Iowa Public Television


Governor Terry E. Branstad

posted on May 23, 2014

Chief executive. Governor Terry Branstad heads Iowa government's executive branch, but also has legislative credentials. A conversation with Governor Branstad on this edition of Iowa Press.

Borg: Governor Terry Branstad is balancing somewhat disparate objectives these days. Heading Iowa's executive branch as the state's 42nd Governor and he is simultaneously campaigning for re-election. Interestingly, Mr. Branstad's resume also shows he was Iowa's 39th Governor serving 4 terms from 1983 to 1999. Following a break heading Des Moines University, Iowans four years ago chose him for a fifth term. And now he's seeking a sixth. Adding to that, he has served in Iowa's legislative branch representing Winnebago County in the House of Representatives. And holding a law degree gives him judicial insight too. But, as I implied earlier, governing and simultaneously asking voters to give republicans the executive branch for another four years raises challenges. And whether or not those issues are partisan or not, as Governor, Mr. Branstad is expected to answer them. Governor, welcome back to Iowa Press.

Governor Branstad: Thank you, Dean. Great to be with you and great to be on Iowa Press.

Borg: Another topic here and this is a question that has been burning in my mind. You said you were going to get down to the weight that would allow you to get into your uniform for Memorial Day. Have you accomplished that?

Governor Branstad: I have. I have achieved my goal. I will be signing the Home Base Iowa bill at the Gold Star Museum at Camp Dodge on Memorial Day, Monday. Fortunately the 30 day window includes Memorial Day and I'll be wearing my Army uniform to sign the bill. I set that ambitious goal, I'm pleased the legislature approved the Home Base Iowa as our top priority this session and I will sign it at the Gold Star Museum on Memorial Day. I think tentatively we're looking at 8:30 in the morning on Memorial Day to sign that at the Gold Star Museum in my uniform.

Borg: Congratulations on getting down to that weight.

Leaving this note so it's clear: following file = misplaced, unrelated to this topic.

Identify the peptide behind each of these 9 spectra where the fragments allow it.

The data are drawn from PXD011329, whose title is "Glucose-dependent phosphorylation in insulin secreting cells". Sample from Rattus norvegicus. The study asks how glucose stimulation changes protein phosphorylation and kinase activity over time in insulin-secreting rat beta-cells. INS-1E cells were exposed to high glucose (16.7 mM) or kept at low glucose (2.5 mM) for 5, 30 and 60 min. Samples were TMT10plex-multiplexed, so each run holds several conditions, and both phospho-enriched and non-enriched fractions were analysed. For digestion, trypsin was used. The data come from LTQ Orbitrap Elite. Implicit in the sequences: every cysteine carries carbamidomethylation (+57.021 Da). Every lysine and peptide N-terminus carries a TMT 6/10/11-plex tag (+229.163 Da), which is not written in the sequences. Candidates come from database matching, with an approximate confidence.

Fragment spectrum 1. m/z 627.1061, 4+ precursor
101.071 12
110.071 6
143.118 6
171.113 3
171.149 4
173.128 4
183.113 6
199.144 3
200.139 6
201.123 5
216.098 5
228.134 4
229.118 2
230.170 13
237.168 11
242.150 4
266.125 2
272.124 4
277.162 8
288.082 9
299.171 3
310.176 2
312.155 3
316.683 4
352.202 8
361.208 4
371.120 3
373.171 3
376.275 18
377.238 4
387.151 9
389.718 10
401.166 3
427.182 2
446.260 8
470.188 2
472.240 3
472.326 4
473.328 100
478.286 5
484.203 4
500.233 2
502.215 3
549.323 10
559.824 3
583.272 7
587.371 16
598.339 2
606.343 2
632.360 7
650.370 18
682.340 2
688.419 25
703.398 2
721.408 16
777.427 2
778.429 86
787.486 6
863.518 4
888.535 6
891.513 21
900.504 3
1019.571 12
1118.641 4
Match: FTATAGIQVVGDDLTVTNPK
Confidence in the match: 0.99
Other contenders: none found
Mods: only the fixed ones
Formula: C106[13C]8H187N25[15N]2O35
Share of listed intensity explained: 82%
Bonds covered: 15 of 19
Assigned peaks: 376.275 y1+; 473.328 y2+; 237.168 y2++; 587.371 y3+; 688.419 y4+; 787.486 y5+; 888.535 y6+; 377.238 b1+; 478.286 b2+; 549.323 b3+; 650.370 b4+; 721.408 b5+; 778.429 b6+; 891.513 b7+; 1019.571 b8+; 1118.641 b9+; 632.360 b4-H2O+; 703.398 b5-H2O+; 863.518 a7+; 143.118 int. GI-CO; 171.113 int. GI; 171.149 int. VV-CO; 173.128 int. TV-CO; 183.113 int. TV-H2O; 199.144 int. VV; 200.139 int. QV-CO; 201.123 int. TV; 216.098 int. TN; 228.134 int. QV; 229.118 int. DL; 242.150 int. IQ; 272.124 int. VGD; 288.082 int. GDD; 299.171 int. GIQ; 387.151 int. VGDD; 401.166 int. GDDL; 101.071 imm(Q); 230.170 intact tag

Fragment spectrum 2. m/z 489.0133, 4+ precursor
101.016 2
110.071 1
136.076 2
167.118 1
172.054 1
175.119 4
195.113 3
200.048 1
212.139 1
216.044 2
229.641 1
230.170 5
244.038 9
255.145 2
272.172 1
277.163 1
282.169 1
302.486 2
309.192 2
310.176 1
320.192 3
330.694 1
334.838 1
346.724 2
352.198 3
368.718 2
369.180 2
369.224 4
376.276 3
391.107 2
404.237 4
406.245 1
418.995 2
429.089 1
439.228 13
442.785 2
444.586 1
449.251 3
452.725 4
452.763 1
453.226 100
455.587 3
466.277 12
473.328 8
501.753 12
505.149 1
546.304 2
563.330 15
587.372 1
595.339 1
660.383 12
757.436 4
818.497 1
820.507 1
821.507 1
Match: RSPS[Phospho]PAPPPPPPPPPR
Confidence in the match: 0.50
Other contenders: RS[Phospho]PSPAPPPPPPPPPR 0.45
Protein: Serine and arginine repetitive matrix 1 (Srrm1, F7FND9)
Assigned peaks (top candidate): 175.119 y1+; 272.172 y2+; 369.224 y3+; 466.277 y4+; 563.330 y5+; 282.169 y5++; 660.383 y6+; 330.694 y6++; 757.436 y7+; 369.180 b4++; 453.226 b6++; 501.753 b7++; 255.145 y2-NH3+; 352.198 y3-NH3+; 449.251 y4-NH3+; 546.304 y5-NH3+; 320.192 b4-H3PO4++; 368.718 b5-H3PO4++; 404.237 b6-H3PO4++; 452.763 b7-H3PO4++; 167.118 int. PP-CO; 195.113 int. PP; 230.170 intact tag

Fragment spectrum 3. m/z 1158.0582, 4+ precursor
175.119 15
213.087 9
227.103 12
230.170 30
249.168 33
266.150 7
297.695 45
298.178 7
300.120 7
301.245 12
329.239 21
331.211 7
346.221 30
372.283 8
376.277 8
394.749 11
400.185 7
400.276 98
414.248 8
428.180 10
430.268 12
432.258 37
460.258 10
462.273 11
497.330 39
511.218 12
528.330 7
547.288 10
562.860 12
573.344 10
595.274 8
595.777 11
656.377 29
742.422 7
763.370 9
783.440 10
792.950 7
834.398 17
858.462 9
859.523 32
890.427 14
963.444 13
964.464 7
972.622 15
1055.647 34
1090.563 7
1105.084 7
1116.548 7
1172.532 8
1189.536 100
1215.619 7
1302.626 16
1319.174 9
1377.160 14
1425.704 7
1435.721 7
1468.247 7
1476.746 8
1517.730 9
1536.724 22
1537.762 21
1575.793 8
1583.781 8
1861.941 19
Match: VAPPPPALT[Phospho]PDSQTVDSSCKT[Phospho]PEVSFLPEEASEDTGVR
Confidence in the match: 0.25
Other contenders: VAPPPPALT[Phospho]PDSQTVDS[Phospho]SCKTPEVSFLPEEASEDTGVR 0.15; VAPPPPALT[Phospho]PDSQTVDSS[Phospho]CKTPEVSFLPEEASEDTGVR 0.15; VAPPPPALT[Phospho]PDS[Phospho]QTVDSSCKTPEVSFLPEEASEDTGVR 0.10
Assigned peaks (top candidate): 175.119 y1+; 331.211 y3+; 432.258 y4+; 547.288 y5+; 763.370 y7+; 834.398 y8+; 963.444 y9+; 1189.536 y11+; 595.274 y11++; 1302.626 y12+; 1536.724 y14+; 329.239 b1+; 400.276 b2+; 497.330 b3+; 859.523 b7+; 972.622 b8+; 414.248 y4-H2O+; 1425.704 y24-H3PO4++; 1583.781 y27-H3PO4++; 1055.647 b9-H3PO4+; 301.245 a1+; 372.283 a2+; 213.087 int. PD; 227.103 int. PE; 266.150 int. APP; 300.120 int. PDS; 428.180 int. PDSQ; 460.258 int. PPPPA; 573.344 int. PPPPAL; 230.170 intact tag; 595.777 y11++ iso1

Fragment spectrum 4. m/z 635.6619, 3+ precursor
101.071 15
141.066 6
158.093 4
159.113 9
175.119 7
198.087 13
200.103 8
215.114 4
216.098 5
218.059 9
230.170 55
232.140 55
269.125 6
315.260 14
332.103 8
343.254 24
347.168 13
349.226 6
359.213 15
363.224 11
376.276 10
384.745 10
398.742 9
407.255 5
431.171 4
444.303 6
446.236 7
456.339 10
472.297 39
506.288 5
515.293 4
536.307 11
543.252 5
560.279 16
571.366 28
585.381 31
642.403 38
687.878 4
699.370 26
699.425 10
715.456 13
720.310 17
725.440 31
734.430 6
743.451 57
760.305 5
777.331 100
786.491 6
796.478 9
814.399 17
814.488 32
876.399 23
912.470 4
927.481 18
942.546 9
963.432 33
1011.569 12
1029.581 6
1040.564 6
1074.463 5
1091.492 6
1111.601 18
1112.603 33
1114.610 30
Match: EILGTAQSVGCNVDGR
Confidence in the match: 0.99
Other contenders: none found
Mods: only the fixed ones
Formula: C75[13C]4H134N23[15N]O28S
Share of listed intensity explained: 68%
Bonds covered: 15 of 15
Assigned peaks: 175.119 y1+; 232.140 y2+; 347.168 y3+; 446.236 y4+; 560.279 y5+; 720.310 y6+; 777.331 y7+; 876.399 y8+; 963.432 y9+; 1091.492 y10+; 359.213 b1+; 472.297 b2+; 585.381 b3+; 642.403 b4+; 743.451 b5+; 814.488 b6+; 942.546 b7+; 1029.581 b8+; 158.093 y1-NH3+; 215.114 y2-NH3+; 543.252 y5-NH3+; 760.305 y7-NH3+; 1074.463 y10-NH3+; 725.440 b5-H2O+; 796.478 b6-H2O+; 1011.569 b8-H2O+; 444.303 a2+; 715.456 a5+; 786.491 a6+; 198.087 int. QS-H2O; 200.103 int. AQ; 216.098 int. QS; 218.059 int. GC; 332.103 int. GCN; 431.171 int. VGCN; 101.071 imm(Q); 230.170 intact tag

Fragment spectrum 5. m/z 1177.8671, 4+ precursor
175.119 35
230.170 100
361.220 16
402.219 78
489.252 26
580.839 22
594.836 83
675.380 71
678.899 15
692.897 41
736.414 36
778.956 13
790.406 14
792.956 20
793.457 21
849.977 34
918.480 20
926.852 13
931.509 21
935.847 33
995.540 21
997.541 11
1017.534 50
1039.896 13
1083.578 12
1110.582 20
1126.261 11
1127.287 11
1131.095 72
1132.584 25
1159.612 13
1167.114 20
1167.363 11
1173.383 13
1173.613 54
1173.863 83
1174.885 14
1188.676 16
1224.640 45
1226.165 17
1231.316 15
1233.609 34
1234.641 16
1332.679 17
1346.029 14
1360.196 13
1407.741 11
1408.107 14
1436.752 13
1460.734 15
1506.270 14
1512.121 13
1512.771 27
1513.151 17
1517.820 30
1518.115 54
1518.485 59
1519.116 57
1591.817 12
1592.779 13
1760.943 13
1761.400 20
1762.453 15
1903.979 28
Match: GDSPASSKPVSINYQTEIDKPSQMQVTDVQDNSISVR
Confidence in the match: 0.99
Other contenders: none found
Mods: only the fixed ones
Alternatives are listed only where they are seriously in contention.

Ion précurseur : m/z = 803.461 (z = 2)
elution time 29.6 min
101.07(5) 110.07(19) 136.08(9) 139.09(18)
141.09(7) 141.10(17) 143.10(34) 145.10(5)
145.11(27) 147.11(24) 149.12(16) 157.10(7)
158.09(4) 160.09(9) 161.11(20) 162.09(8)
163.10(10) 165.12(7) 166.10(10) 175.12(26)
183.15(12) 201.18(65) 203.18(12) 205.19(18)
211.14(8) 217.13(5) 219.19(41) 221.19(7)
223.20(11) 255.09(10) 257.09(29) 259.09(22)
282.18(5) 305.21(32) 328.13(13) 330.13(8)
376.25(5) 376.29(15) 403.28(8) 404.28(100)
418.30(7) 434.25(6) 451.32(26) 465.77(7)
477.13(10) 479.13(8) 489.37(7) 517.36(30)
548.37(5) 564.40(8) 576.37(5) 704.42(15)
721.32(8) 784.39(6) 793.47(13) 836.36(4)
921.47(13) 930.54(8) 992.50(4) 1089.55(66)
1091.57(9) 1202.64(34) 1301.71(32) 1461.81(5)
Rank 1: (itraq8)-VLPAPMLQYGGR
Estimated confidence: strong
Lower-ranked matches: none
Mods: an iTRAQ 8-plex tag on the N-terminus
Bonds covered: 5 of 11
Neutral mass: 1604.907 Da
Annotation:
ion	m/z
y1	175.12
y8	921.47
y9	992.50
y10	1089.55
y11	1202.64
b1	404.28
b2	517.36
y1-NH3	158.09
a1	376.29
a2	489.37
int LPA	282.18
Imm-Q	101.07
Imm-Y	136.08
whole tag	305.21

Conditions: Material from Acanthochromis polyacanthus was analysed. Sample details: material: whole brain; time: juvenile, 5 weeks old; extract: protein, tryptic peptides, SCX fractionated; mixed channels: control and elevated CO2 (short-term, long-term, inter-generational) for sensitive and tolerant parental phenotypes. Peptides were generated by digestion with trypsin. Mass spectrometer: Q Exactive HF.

Governor Branstad: Well, I'm proud of that. And I'm honored and humbled to have had the opportunity to serve both in the military and then to serve as Governor and to serve as Governor again. And, you know, there's a major reduction going on in our military and there's a lot of talented leaders with technical skills that we want to attract to Iowa. Home Base Iowa will eliminate the tax on military retirement and also eliminate out-of-state tuition for veterans and their spouses and dependents that come to Iowa and many other good things in this legislation.

Borg: Governor, there are a couple of other people at the table who want to ask some questions too. And I've asked the question that has taken maybe the first part of the show here. Let me introduce --

Governor Branstad: It's the most important - one of the most important issues. Thank you.

Borg: James Lynch who writes for the Gazette published in Cedar Rapids will be asking questions. And Radio Iowa News Director Kay Henderson.  Kay?

Henderson: Governor, another bill that you have not yet acted upon would allow chronic epileptics, mainly children, to take an oil derived from cannabis. Have you made a decision on that bill yet?

Governor Branstad: Yes. We have carefully reviewed that and I have decided, after looking at that cannabis oil bill, that I will sign it next week.

Henderson: So, why?

Governor Branstad: Well, I guess the legislature and I were convinced I think by a lot of the families that have children that are epileptics and have these severe seizures, that this is something that can help them. We wanted to avoid unforeseen circumstances and I think the bill that passed is very limited, it's limited only to epileptics. There have to be a neurologist, an Iowa neurologist that would authorize it. The amount of it is limited. The THC content is limited to 3%. And there is significant oversight. Because of that I believe -- and because I believe that this will avoid the possibility of people getting their hands on this for other purposes, because it doesn't have the hallucinogenic characteristics, I believe that it would be appropriate to sign it. Also I talked to the governors of Utah and Alabama who passed similar bills this year and they both signed those laws and I believe that this was something that will give some hope to these families who have members that are suffering from epilepsy and deal with these severe seizures.

Henderson: What do you say to critics who say this is just one more step down the road to medical marijuana for everybody like they have in California?

Governor Branstad: Well, we don't want to have the problems they have in California or Colorado or some of these other states. And that's why I was very skeptical and concerned about the unintended consequences. But we worked very closely with the legislators through this process to try to make sure that it was very focused, very targeted, very limited and that it wouldn't get in the hands of people that want to use it for other purposes. And it can't be smoked, this is an oil that is used strictly to treat epilepsy and it's just for that purpose.